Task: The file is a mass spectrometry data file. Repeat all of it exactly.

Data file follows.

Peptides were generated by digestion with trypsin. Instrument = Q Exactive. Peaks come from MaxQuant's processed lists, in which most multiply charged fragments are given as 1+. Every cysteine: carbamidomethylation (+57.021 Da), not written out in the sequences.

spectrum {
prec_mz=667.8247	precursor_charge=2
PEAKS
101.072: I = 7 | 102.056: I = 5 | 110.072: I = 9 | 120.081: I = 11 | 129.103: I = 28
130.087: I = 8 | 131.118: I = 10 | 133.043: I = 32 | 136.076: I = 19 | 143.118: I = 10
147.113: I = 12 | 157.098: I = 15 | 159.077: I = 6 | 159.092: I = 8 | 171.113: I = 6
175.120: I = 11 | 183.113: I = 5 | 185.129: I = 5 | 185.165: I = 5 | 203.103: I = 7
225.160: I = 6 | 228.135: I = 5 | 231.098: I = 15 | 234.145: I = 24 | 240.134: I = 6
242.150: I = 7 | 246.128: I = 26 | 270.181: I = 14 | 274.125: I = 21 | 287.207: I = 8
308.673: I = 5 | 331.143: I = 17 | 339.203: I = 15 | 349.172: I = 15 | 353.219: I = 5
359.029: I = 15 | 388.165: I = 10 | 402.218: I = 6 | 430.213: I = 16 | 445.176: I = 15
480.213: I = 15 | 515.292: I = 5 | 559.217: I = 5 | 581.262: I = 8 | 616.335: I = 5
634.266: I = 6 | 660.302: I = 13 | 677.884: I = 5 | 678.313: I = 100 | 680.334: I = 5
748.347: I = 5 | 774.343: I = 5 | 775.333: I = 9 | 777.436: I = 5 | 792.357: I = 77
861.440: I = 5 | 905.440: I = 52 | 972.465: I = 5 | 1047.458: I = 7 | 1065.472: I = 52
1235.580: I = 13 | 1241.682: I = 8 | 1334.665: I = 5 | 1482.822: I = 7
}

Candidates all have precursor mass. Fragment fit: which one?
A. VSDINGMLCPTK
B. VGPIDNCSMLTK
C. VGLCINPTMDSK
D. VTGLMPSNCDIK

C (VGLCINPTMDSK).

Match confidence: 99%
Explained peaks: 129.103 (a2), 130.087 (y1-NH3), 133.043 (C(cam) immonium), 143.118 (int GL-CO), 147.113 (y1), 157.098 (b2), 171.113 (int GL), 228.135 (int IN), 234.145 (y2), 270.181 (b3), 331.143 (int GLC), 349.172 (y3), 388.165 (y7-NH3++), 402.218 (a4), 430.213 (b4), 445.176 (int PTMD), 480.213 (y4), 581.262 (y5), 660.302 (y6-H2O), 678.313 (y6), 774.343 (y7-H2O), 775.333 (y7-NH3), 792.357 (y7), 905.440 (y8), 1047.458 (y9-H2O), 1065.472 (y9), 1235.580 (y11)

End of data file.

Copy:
Peptides were generated by digestion with trypsin. Instrument = Q Exactive. Peaks come from MaxQuant's processed lists, in which most multiply charged fragments are given as 1+. Every cysteine: carbamidomethylation (+57.021 Da), not written out in the sequences.

spectrum {
prec_mz=667.8247	precursor_charge=2
PEAKS
101.072: I = 7 | 102.056: I = 5 | 110.072: I = 9 | 120.081: I = 11 | 129.103: I = 28
130.087: I = 8 | 131.118: I = 10 | 133.043: I = 32 | 136.076: I = 19 | 143.118: I = 10
147.113: I = 12 | 157.098: I = 15 | 159.077: I = 6 | 159.092: I = 8 | 171.113: I = 6
175.120: I = 11 | 183.113: I = 5 | 185.129: I = 5 | 185.165: I = 5 | 203.103: I = 7
225.160: I = 6 | 228.135: I = 5 | 231.098: I = 15 | 234.145: I = 24 | 240.134: I = 6
242.150: I = 7 | 246.128: I = 26 | 270.181: I = 14 | 274.125: I = 21 | 287.207: I = 8
308.673: I = 5 | 331.143: I = 17 | 339.203: I = 15 | 349.172: I = 15 | 353.219: I = 5
359.029: I = 15 | 388.165: I = 10 | 402.218: I = 6 | 430.213: I = 16 | 445.176: I = 15
480.213: I = 15 | 515.292: I = 5 | 559.217: I = 5 | 581.262: I = 8 | 616.335: I = 5
634.266: I = 6 | 660.302: I = 13 | 677.884: I = 5 | 678.313: I = 100 | 680.334: I = 5
748.347: I = 5 | 774.343: I = 5 | 775.333: I = 9 | 777.436: I = 5 | 792.357: I = 77
861.440: I = 5 | 905.440: I = 52 | 972.465: I = 5 | 1047.458: I = 7 | 1065.472: I = 52
1235.580: I = 13 | 1241.682: I = 8 | 1334.665: I = 5 | 1482.822: I = 7
}

Candidates all have precursor mass. Fragment fit: which one?
A. VSDINGMLCPTK
B. VGPIDNCSMLTK
C. VGLCINPTMDSK
D. VTGLMPSNCDIK

C (VGLCINPTMDSK).

Match confidence: 99%
Explained peaks: 129.103 (a2), 130.087 (y1-NH3), 133.043 (C(cam) immonium), 143.118 (int GL-CO), 147.113 (y1), 157.098 (b2), 171.113 (int GL), 228.135 (int IN), 234.145 (y2), 270.181 (b3), 331.143 (int GLC), 349.172 (y3), 388.165 (y7-NH3++), 402.218 (a4), 430.213 (b4), 445.176 (int PTMD), 480.213 (y4), 581.262 (y5), 660.302 (y6-H2O), 678.313 (y6), 774.343 (y7-H2O), 775.333 (y7-NH3), 792.357 (y7), 905.440 (y8), 1047.458 (y9-H2O), 1065.472 (y9), 1235.580 (y11)